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UT Arlington helps West African college train social workers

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Wednesday, November 23, 2011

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Media Contact: Bridget Lewis, Office:817-272-3317, Cell:214-577-9094, blewis@uta.edu

ARLINGTON – Nearly a decade after Sierra Leone’s deadly civil war, a new program in the West African nation supported by The University of Texas at Arlington is equipping students with the training they need to help Sierra Leoneans heal socially.

Fourah Bay College, part of the University of Sierra Leone System, began offering a Bachelor of Science degree in social work this year through its new Department of Social Work. UT Arlington’s Africa Program and School of Social Work helped develop the program, with faculty members contributing to the curriculum and providing textbooks for students and faculty.

Alusine Jalloh

“There are pressing social challenges and needs in Sierra Leone,” said Alusine Jalloh, an associate professor of history and director of The Africa Program. “Until now there has been no academic training for social workers.”

Scott Ryan, dean of UT Arlington’s School of Social Work, said the involvement of faculty members demonstrates their “strong commitment to the needs of our international neighbors.”

“The contributions made by our faculty reflect our values in action,” Ryan said.

The mission of Fourah Bay College’s new, four-year degree program is to prepare entry-level, generalist social work professionals who will demonstrate ethical leadership in innovative multidisciplinary practice, social reform, and research in diverse groups, institutions, communities and nations, Jalloh said.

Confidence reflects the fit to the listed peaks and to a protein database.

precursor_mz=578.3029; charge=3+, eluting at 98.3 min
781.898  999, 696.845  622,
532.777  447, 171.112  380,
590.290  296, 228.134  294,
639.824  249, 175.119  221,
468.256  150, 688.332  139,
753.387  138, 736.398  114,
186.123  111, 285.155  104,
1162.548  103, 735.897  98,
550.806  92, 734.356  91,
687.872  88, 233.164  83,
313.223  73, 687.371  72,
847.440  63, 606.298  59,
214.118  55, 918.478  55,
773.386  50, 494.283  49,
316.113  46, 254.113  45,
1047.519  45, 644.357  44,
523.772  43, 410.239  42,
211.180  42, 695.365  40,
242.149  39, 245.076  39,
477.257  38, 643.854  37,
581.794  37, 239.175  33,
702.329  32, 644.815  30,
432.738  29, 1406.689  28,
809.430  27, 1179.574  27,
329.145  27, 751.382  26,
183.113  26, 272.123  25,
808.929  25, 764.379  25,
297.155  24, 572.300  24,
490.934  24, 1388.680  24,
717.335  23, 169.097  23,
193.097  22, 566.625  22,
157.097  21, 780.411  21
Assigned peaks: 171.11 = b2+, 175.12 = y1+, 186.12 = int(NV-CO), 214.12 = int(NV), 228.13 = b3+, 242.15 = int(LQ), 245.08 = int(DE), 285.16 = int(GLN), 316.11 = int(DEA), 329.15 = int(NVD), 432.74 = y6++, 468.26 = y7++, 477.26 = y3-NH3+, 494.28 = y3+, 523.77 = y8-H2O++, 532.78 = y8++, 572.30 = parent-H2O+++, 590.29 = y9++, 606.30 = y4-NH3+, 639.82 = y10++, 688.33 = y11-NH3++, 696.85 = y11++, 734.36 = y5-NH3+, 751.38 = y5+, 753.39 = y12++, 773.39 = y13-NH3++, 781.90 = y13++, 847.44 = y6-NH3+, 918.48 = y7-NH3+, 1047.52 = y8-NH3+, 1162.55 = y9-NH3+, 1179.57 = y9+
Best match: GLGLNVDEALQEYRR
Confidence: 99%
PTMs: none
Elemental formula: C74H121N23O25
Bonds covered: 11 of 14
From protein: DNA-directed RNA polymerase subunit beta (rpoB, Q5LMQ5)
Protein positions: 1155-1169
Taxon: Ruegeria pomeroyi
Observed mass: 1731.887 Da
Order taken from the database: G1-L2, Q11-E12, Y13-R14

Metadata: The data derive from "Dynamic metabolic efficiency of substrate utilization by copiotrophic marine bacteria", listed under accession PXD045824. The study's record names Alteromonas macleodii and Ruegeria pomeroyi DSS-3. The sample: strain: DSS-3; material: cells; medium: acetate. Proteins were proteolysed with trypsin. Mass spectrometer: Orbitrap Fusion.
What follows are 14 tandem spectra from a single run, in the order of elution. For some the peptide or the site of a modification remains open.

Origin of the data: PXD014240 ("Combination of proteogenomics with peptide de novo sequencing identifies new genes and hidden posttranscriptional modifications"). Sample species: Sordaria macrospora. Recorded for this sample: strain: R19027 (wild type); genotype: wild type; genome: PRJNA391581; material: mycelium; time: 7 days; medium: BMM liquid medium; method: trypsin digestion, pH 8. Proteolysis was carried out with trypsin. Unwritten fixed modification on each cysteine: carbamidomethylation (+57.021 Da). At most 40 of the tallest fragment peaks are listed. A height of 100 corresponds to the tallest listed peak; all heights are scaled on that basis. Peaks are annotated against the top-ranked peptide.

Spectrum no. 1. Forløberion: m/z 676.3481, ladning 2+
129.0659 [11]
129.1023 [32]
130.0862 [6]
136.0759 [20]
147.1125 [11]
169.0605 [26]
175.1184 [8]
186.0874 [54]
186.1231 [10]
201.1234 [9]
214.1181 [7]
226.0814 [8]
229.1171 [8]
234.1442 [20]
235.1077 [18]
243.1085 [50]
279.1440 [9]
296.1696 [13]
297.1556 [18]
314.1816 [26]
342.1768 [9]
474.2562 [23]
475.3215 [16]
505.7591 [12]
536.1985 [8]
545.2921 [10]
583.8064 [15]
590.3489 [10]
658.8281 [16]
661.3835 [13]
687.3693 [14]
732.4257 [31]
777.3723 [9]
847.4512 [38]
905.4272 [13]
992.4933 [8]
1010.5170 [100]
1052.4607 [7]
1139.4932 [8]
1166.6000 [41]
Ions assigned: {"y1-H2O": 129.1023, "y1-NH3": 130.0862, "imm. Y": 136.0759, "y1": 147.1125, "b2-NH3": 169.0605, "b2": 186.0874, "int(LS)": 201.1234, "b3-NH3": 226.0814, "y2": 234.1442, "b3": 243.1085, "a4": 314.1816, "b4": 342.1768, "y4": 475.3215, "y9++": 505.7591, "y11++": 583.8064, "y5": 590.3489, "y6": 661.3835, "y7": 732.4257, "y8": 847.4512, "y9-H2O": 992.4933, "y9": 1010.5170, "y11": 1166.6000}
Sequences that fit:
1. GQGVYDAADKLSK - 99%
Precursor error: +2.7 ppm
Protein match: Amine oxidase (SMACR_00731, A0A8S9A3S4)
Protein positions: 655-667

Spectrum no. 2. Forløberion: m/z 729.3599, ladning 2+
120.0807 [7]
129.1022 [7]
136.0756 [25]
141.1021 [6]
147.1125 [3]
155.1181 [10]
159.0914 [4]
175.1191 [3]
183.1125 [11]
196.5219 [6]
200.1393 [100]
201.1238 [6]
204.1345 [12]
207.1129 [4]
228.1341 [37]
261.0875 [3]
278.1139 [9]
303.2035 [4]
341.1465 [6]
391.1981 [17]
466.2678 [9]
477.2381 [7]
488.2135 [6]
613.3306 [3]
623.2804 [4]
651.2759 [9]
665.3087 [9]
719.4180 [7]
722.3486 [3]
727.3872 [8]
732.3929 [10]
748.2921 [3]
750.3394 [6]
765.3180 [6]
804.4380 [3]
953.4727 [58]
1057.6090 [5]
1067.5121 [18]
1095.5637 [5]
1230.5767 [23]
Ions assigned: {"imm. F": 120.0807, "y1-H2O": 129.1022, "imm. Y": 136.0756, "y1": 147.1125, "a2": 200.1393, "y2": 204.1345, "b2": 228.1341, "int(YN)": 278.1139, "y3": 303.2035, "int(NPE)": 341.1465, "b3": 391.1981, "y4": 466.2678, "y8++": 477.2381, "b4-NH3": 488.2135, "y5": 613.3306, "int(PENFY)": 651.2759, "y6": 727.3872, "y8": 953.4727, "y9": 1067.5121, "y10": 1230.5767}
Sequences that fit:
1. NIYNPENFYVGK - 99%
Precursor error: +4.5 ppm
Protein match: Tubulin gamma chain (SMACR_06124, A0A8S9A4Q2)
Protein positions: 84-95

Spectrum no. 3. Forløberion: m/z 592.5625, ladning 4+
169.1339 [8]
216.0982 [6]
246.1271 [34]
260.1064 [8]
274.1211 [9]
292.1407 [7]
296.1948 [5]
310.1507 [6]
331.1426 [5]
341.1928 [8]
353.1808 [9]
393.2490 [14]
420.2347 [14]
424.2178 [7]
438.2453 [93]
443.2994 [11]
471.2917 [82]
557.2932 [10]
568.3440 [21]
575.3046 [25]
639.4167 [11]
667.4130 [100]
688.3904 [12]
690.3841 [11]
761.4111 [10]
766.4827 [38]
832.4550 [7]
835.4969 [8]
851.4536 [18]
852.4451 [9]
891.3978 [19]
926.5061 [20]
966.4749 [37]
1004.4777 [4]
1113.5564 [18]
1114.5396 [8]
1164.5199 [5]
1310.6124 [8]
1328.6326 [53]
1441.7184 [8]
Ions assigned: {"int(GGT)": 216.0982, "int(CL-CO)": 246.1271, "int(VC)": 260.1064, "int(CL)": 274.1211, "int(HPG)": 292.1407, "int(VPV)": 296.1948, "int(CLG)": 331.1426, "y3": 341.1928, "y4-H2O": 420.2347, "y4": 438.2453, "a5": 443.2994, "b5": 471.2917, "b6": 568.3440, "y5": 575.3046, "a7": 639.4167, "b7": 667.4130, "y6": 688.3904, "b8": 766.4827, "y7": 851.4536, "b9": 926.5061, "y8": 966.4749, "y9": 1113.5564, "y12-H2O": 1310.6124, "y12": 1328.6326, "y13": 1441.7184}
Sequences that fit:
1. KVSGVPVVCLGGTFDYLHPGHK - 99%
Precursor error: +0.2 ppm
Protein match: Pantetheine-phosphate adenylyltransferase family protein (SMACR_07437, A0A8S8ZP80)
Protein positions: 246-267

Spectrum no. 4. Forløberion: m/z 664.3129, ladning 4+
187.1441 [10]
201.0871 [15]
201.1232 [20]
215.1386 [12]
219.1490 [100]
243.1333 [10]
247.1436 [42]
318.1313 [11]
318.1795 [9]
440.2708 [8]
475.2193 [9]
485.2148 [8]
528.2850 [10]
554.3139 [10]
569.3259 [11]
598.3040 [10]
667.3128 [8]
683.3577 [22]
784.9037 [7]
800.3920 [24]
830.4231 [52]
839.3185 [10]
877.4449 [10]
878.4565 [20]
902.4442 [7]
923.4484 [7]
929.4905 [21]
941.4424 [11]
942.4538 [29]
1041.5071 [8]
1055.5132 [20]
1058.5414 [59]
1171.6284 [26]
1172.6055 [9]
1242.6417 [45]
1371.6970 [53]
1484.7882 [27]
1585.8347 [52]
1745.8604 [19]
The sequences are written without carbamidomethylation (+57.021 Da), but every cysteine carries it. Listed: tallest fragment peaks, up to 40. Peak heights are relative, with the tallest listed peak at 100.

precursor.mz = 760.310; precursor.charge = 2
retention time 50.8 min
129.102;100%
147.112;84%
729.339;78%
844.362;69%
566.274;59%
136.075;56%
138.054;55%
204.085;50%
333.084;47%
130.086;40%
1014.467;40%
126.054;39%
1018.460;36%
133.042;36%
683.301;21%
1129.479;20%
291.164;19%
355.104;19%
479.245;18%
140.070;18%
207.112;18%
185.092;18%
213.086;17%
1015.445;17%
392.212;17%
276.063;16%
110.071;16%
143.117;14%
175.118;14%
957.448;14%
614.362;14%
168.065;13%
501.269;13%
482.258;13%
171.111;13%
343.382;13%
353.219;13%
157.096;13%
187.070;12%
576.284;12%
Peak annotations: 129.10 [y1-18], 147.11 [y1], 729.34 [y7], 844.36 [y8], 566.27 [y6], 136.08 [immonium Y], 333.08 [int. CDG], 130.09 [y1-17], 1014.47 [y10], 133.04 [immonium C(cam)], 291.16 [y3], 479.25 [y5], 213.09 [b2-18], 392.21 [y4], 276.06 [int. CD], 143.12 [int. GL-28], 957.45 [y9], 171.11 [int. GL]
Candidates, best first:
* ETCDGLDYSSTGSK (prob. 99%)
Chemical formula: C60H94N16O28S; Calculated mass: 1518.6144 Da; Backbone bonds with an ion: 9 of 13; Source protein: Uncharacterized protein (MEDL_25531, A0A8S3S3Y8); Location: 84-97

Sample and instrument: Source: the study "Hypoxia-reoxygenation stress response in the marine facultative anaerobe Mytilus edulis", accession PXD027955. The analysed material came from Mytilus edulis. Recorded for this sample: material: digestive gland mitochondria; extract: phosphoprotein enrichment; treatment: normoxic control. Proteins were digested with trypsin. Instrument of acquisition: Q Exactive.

Students will be provided with a range of opportunities to develop broad knowledge and skills base consistent with individual, family, group, institution, and community growth and development initiatives. They are expected to practice using core social work values and examine and resolve ethical dilemmas. 

Eventually, plans call for adding a master’s and doctoral program in the Fourah Bay College Department of Social Work, Jalloh said.

Last year, UT Arlington partnered with Global Connection Partnership Network, First Baptist Church of Arlington, Buckner International, Fourah Bay College and other organizations to open the Hope Center in Sierra Leone.

The 11,000-square foot structure offers a conference room, male and female dormitories, classrooms, computer lab, dental and medical clinic and a guest house.

Jalloh said the new bachelor’s program continues that goal of restoring hope to a nation in need.

The outreach effort is representative of the global initiatives offered by The University of Texas at Arlington, a comprehensive research institution of 33,439 students in the heart of North Texas. Visit www.uta.edu to learn more.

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The University of Texas at Arlington is an Equal Opportunity and Affirmative Action employer.